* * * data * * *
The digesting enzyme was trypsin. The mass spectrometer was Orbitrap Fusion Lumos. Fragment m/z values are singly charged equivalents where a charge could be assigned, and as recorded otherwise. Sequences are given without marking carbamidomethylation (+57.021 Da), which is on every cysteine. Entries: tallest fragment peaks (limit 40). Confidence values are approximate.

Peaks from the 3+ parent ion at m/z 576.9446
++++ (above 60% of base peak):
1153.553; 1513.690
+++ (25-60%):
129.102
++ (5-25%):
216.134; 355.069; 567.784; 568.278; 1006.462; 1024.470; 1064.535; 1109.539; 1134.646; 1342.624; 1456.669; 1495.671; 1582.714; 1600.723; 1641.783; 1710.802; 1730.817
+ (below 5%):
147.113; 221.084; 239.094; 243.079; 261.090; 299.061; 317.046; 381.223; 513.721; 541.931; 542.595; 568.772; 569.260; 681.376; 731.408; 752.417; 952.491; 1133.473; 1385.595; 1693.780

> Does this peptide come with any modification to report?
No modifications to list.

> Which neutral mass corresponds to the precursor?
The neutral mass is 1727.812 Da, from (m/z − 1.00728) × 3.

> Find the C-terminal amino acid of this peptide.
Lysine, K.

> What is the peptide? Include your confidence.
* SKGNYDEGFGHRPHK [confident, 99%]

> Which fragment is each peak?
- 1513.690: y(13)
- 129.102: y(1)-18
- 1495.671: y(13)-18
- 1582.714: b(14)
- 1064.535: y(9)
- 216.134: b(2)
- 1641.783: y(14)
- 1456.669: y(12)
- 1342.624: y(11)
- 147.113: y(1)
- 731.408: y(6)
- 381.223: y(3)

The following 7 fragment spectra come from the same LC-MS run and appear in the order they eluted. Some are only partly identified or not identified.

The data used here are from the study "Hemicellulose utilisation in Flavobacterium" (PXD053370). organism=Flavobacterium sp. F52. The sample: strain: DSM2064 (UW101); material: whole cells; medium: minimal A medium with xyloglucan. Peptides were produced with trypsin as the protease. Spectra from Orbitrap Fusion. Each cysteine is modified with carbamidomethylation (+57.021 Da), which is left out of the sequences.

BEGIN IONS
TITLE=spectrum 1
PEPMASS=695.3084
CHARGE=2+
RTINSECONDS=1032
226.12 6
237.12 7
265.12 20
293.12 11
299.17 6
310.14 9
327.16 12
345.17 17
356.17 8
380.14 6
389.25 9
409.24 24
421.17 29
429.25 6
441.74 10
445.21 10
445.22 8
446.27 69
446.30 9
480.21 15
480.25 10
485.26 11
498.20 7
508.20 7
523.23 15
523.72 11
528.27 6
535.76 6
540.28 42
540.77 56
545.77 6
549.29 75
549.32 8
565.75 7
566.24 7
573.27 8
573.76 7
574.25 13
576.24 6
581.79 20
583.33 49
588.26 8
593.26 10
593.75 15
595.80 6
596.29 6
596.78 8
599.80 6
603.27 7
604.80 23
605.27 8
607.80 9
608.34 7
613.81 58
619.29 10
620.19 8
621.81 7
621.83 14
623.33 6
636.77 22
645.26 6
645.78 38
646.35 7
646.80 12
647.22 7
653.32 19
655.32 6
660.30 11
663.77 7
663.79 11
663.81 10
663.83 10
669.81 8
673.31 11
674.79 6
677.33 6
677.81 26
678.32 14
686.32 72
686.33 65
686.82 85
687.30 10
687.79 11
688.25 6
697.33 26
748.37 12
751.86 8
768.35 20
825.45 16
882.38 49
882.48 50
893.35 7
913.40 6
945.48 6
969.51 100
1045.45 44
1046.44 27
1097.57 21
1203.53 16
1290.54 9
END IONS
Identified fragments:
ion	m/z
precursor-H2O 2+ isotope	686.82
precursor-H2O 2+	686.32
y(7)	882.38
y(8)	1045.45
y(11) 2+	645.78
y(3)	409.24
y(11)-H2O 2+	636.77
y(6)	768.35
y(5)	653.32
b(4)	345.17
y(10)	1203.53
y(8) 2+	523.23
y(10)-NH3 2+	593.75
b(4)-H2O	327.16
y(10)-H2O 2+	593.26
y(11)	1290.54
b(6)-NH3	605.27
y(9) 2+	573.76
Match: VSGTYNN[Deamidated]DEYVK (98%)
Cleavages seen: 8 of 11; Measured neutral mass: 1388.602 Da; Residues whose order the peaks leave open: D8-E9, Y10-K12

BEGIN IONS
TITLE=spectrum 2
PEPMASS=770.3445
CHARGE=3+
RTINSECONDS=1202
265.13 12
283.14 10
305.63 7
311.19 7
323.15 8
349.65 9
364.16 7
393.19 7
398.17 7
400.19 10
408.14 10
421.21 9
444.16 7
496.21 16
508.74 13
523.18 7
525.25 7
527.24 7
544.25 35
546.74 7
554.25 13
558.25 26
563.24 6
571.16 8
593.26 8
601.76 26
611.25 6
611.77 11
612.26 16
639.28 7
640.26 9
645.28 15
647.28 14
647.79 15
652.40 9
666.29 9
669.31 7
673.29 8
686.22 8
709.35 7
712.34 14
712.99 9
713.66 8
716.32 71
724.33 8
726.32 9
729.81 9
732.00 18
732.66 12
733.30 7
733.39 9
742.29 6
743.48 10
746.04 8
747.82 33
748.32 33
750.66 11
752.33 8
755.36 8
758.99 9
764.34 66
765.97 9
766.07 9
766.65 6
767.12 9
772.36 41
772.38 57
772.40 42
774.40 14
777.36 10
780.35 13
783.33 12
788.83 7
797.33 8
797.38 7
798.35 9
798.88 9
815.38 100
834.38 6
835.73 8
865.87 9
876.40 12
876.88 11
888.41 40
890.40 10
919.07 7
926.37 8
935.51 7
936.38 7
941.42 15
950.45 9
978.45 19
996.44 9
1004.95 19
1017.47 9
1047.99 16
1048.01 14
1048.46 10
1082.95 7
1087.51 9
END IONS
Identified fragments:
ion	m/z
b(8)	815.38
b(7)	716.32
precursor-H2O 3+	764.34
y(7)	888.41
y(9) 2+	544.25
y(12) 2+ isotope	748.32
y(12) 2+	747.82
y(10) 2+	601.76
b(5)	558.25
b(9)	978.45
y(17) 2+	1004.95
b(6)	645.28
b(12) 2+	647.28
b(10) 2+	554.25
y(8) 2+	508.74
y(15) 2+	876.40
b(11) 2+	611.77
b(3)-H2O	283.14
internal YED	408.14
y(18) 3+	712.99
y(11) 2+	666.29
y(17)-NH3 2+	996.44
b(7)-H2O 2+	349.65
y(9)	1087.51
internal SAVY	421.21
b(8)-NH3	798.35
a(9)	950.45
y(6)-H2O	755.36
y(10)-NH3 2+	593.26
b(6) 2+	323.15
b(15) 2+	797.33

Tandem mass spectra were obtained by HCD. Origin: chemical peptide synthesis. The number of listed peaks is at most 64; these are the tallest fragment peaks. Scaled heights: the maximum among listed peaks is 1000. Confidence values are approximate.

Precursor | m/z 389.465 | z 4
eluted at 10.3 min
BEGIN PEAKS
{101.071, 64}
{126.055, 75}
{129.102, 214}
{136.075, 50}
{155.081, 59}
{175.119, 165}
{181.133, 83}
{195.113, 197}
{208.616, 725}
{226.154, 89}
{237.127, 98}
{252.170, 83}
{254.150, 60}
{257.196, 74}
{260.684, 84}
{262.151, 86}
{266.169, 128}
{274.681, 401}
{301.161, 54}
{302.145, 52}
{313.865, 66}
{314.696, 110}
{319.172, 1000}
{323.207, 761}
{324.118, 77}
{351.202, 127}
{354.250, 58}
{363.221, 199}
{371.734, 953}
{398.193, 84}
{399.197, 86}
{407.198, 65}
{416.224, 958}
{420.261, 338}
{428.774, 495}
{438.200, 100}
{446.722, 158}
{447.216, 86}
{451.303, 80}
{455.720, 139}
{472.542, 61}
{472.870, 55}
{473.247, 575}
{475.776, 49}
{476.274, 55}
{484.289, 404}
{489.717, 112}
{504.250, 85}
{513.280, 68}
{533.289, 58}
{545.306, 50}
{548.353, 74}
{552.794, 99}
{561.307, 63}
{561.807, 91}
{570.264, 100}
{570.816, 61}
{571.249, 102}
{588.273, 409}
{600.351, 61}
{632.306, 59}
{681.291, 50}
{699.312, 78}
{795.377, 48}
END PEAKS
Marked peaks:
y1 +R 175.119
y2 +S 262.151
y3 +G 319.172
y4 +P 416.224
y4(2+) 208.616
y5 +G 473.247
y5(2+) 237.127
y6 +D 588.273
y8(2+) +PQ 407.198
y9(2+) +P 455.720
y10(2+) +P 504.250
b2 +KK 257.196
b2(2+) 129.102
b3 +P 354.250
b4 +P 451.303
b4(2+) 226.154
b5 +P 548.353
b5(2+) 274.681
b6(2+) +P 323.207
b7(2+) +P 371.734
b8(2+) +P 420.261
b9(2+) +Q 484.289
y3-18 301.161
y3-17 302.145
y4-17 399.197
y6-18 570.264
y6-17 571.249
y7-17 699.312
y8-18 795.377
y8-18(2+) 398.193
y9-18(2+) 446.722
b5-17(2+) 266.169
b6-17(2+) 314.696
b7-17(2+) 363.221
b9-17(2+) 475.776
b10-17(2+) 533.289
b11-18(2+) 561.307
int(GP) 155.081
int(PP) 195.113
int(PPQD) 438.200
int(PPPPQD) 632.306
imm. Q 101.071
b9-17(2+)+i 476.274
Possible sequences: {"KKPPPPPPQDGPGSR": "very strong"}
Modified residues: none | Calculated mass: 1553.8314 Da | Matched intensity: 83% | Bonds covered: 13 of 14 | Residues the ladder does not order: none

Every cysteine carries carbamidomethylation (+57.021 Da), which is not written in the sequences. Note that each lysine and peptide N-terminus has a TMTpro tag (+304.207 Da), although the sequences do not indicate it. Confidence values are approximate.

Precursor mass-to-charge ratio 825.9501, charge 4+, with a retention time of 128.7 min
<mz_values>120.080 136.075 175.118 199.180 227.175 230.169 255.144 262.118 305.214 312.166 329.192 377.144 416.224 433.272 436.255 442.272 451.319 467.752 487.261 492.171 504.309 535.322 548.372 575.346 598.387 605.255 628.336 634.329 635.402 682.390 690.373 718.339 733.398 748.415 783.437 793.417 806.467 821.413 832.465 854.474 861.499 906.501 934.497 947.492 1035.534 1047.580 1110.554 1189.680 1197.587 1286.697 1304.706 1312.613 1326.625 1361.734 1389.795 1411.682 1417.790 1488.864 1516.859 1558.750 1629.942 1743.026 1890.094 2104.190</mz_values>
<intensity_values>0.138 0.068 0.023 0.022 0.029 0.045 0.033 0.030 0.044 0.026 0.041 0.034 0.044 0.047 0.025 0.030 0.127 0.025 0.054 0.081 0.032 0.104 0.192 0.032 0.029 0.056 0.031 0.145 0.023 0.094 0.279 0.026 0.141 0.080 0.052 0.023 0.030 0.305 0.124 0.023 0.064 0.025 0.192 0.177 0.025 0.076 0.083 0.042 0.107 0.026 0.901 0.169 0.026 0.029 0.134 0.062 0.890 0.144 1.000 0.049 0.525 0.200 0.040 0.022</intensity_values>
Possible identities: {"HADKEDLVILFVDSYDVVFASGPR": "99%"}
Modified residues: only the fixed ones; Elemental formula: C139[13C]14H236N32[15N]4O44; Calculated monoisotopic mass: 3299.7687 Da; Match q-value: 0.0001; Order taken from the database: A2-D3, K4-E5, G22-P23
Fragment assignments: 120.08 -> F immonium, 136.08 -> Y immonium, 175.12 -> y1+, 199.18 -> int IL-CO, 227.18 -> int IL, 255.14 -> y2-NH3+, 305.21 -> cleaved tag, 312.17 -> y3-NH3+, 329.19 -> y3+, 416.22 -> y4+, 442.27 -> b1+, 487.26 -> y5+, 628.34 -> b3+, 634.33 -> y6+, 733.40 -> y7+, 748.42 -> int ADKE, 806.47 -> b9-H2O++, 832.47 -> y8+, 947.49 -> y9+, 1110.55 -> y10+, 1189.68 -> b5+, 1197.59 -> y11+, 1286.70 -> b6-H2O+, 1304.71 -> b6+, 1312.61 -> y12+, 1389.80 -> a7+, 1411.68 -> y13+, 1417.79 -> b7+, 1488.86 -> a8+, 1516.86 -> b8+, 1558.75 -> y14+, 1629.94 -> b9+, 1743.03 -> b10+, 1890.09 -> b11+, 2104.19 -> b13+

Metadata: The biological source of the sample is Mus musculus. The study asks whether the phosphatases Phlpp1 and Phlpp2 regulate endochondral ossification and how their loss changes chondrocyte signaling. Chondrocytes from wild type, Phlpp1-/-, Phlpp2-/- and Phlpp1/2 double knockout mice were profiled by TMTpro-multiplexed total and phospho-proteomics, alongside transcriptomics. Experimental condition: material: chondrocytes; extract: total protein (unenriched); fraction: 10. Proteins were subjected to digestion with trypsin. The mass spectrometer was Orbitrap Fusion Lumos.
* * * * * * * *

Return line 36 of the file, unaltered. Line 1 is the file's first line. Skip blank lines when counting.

PEPMASS=695.3084